A road trip to the two extremes of Uttarakhand | The Financial Express

A road trip to the two extremes of Uttarakhand

We first went to where the road took us the farthest in Kumaon. We then repeated this in Garhwal

A road trip to the two extremes of Uttarakhand
A must-do activity is the day-long trek to Khaliya top, from where you can get 270-degree views of the Himalayas.

There are two kinds of Uttarakhand.

One is for tourists (easily accessible hill stations such as Mussoorie, Nainital, Almora and Lansdowne) and the other for travellers (for those who go beyond, to Munsiyari, Auli and Dayara Bugyal).

On a recent road trip to these two kinds of Uttarakhand, we found that touristy places are usually chaotic, relatively dirty, crowded, and one where you are likely to find more tourists than locals.

Places deep inside Uttarakhand, on the other hand, are calm and clean, offer local food, and provide a true escape from the hustle & bustle of city life. But reaching here is difficult, and easier on a two-wheeler than on a four-wheeler.

I chose two Royal Enfield motorcycles—the Interceptor and the Himalayan.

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Munsiyari (Interceptor)

No matter which major city you are travelling from (Delhi, Gurgaon, Jaipur, Agra or Chandigarh), Munsiyari is the farthest town in Uttarakhand. From Delhi, it is 630 km away, and can be reached after two days of relaxed riding (about eight hours per day).

Hotels in places such as Kausani, Binsar and Mukteshwar usually advertise that these are the best places to get 180-degree views of snow-clad Himalayas; in Munsiyari, you can almost ‘touch’ the same Himalayas from your hotel window.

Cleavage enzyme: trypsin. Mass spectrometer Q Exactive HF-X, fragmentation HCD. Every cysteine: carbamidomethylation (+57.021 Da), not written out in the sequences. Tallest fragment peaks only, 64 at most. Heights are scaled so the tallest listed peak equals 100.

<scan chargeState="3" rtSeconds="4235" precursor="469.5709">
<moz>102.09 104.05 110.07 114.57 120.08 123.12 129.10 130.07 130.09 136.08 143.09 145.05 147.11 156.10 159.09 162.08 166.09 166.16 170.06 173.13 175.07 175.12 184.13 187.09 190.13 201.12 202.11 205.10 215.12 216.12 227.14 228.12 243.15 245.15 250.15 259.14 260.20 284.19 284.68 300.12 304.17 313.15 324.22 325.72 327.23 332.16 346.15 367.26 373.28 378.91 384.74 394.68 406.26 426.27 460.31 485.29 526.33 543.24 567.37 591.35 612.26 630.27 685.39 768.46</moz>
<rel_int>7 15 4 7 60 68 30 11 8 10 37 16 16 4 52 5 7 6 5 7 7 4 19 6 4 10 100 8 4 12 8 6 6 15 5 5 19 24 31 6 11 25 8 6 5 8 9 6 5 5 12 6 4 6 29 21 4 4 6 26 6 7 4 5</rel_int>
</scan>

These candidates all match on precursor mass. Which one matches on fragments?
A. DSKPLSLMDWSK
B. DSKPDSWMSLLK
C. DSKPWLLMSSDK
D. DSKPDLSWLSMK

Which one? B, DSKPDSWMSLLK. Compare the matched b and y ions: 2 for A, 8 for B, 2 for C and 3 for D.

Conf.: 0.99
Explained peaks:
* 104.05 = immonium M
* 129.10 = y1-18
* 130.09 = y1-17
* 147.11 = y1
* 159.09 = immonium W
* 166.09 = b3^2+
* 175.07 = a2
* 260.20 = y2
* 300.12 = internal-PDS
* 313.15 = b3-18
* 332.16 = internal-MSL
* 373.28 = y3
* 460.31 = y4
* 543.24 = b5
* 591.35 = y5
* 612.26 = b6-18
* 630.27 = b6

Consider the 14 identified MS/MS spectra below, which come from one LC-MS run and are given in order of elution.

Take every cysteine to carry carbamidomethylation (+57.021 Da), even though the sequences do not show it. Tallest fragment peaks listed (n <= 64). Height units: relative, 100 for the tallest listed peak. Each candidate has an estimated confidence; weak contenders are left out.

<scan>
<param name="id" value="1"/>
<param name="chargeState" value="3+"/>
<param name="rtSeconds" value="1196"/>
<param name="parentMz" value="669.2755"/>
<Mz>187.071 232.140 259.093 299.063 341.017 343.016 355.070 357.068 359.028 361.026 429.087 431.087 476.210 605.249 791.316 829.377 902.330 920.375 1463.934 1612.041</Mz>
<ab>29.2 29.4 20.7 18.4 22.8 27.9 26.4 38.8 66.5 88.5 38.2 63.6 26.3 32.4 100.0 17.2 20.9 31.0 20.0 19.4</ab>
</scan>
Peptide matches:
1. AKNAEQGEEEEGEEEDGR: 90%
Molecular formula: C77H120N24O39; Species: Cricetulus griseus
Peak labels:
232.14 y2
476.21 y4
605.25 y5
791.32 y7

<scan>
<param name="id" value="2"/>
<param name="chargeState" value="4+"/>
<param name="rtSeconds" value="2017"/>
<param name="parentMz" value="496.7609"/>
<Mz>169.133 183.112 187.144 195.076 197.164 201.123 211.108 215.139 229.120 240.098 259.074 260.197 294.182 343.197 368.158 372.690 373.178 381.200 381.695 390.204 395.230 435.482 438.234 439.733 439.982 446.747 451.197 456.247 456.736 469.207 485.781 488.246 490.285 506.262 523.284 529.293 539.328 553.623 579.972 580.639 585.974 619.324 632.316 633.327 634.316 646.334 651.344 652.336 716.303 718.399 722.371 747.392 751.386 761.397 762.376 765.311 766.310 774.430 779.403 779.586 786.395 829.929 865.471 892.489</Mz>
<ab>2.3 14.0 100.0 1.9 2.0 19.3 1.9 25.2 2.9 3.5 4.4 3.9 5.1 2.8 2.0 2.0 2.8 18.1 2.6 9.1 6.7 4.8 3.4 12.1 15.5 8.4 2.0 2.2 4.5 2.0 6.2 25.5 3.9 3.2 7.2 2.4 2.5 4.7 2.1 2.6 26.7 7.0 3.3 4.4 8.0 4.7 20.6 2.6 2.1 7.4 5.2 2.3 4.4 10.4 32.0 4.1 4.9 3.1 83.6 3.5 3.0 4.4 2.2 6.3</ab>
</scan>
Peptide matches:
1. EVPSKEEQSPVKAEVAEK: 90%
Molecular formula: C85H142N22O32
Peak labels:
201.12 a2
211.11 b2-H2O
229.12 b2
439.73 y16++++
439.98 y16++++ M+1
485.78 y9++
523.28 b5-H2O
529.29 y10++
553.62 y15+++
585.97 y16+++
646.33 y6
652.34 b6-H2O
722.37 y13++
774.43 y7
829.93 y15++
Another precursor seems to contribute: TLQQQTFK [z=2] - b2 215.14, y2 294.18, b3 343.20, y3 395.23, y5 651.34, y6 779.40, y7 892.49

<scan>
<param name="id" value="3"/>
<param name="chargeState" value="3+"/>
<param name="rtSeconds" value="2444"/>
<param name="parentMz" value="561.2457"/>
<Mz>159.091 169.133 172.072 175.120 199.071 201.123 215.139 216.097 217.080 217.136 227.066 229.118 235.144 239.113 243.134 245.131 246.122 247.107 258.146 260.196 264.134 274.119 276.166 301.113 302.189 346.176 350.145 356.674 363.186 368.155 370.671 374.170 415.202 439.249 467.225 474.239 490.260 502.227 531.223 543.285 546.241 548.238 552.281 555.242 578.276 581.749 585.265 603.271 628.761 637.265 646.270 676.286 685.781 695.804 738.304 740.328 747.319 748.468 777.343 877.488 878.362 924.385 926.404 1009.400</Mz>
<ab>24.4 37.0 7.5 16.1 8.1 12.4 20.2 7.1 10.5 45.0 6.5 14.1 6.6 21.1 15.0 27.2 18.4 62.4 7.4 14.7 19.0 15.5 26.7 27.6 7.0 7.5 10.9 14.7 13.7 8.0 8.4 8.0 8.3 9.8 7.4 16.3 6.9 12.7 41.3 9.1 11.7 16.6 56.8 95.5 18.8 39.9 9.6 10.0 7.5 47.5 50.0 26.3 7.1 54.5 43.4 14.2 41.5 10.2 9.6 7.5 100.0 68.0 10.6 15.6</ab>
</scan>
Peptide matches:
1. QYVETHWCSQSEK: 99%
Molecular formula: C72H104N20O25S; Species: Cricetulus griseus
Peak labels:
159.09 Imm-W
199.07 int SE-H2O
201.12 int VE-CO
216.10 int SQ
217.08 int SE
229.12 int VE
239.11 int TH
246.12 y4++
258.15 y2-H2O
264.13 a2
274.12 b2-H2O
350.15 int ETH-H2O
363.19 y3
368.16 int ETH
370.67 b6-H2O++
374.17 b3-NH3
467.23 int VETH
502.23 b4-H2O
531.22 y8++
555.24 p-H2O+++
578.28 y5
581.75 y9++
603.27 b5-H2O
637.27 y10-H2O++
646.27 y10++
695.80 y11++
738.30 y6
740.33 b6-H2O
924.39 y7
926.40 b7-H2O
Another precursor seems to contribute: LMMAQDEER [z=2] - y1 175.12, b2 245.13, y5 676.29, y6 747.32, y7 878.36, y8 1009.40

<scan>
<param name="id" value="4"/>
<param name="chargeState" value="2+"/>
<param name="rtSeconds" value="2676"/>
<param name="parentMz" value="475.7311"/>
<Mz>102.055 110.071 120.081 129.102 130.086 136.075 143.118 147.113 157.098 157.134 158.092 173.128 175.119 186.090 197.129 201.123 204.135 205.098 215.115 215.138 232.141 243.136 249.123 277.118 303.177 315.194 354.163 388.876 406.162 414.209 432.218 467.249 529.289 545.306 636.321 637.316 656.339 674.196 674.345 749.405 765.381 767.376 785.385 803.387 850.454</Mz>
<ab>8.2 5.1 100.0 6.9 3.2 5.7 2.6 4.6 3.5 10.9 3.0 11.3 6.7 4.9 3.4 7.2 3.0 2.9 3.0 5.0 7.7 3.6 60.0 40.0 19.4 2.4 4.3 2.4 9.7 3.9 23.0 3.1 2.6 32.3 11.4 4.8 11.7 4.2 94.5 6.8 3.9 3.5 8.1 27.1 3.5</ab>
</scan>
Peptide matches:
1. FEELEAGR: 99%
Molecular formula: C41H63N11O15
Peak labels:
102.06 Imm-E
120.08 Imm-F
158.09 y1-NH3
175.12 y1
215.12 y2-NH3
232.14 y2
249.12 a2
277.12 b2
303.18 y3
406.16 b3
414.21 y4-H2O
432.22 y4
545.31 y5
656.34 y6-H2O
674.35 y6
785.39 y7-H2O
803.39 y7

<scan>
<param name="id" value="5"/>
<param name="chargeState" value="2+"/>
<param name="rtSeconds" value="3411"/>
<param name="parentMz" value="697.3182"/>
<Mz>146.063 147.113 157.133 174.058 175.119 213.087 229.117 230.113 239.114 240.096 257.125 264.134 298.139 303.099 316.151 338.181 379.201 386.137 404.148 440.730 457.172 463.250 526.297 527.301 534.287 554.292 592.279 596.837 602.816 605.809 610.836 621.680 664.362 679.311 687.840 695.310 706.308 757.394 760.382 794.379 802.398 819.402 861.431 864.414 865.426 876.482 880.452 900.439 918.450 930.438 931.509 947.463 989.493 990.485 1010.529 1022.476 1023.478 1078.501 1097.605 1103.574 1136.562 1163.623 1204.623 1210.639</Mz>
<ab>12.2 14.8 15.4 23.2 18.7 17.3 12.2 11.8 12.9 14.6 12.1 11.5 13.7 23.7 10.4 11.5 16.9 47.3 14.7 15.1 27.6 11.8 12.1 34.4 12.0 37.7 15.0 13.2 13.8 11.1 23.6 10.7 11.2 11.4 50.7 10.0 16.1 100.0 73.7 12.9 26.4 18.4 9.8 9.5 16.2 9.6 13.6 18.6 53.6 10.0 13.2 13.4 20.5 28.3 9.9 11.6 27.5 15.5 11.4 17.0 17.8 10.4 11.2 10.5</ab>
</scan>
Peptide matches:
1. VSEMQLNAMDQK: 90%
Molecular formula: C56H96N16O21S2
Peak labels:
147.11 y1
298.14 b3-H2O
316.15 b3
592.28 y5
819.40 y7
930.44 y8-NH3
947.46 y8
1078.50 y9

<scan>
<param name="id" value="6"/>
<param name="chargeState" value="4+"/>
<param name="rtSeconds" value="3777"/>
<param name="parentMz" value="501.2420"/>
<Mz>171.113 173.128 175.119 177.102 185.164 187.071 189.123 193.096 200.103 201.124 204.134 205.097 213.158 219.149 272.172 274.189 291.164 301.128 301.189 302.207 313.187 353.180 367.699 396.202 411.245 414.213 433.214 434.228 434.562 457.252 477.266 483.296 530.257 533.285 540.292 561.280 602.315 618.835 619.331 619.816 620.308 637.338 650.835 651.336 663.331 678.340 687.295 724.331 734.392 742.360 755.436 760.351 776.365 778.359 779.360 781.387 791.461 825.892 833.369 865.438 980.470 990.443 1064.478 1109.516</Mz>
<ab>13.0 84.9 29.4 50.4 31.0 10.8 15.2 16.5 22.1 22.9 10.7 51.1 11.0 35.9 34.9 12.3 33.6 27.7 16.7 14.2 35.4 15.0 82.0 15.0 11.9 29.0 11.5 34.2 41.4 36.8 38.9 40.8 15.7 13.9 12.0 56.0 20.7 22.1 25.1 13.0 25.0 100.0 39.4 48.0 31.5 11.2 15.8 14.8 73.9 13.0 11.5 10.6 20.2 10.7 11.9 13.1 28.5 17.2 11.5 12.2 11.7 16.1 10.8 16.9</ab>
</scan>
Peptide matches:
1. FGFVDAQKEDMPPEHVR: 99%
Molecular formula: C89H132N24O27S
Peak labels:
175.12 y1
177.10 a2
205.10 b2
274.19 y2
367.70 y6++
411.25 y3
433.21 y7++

A must-do activity is the day-long trek to Khaliya top, from where you can get 270-degree views of the Himalayas. Another is the road from Jauljibi to Madkote, which passes under waterfalls.

The ride: The Interceptor isn’t a motorcycle for extremely long trips, and the riding position will tire most riders in a couple of hours. But that’s on straight highways.

The Interceptor gets into its element on twisty mountain roads. It’s got an excellent lean angle, exceptional shockers, perfect riding position (for twisty roads), and never feels out of power while accelerating out of a corner. But it guzzles fuel—my unit returned 32 km/litre. A new Interceptor costs Rs 2.88 lakh (ex-showroom).

Gangotri (Himalayan)

Although not as remote as Munsiyari, Gangotri is still at least a day and a half from Delhi, at 530 km. I, however, covered the distance in one day, because I chose the right motorcycle—the Himalayan—and also because the smooth NH34 in Uttarakhand made riding easy.

While Gangotri is a pilgrimage town and crowded, places before it are as remote as they can get. One such town is Harsil, where in a single frame you can see three mountain peaks: Bandarpunch (where Lord Hanuman extinguished his burning tail, or so the legend goes), Swargarohini (stairway to heaven that the Pandavas took) and Kalanag (it looks like a black cobra).

A few kilometres before Harsil lies Barsu, from where the trek to Dayara Bugyal starts. It is the biggest bugyal (meadows that turn into ski slopes in winters) in this part of the Himalayas.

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The ride: The Himalayan is a tall motorcycle, so straddling it isn’t easy. But once on it and riding, it handles like a toy. On this ride (mostly constant 80 km/h in the plains and 60 km/h in the hills), the Himalayan returned overall fuel economy of 42 km/litre. The new Himalayan is priced Rs 2.14 lakh.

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First published on: 05-11-2022 at 01:30 IST